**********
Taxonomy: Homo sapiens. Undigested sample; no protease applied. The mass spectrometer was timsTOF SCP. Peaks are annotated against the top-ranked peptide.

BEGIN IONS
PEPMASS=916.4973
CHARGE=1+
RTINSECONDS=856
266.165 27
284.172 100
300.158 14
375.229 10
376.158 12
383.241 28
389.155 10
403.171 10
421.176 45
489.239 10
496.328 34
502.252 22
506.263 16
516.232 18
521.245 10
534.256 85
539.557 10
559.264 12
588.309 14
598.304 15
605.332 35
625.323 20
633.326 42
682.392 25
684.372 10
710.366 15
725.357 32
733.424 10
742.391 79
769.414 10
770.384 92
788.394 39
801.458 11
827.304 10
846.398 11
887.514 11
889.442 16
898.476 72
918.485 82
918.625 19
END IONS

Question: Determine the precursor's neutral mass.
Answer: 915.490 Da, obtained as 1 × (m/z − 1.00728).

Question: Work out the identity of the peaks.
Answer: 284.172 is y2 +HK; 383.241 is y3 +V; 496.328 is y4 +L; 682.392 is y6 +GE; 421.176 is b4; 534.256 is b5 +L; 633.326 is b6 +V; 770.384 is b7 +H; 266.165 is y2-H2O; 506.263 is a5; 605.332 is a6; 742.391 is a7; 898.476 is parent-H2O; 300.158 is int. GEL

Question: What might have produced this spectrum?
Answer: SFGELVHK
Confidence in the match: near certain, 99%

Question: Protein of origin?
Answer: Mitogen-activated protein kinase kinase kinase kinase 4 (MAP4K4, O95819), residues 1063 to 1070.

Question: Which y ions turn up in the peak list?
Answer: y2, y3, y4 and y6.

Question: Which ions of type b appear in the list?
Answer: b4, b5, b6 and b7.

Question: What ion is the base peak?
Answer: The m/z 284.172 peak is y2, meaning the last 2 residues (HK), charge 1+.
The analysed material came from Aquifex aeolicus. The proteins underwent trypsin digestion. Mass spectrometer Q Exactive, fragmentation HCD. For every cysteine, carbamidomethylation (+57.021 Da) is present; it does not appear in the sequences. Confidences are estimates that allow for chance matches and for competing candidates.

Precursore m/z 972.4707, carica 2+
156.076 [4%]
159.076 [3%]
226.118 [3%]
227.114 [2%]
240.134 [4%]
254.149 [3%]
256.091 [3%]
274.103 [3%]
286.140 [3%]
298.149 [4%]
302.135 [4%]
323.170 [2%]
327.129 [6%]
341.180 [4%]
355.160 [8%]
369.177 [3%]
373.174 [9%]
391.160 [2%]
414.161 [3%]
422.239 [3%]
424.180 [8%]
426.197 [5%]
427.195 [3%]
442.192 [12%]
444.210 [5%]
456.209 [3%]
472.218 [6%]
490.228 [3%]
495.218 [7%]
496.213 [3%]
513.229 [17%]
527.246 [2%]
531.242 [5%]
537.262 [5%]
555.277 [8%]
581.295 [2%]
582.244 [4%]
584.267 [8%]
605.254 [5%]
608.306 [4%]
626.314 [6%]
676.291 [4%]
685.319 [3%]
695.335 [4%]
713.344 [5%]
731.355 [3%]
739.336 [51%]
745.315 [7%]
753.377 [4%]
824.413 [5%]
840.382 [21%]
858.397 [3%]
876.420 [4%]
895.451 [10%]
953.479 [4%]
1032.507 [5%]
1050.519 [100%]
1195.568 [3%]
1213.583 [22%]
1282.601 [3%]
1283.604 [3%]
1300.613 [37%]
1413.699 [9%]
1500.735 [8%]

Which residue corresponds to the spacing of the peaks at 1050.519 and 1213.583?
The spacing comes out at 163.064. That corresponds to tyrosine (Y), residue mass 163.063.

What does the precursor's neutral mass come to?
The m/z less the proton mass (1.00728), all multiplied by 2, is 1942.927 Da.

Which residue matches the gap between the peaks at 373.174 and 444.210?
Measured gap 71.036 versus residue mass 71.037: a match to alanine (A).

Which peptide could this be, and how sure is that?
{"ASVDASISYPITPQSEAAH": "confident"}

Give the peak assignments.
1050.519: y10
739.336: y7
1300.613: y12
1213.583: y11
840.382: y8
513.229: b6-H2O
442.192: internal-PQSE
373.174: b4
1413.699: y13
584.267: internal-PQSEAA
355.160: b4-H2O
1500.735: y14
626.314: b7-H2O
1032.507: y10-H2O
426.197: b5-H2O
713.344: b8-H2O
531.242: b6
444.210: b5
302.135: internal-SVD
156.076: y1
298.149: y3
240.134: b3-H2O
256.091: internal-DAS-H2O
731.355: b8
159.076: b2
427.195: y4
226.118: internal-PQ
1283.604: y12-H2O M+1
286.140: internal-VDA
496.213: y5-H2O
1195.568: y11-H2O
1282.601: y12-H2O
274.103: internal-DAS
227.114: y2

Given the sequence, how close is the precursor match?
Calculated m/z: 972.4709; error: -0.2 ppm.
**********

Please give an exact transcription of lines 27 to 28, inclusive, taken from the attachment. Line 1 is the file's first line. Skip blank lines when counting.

625.323 20
633.326 42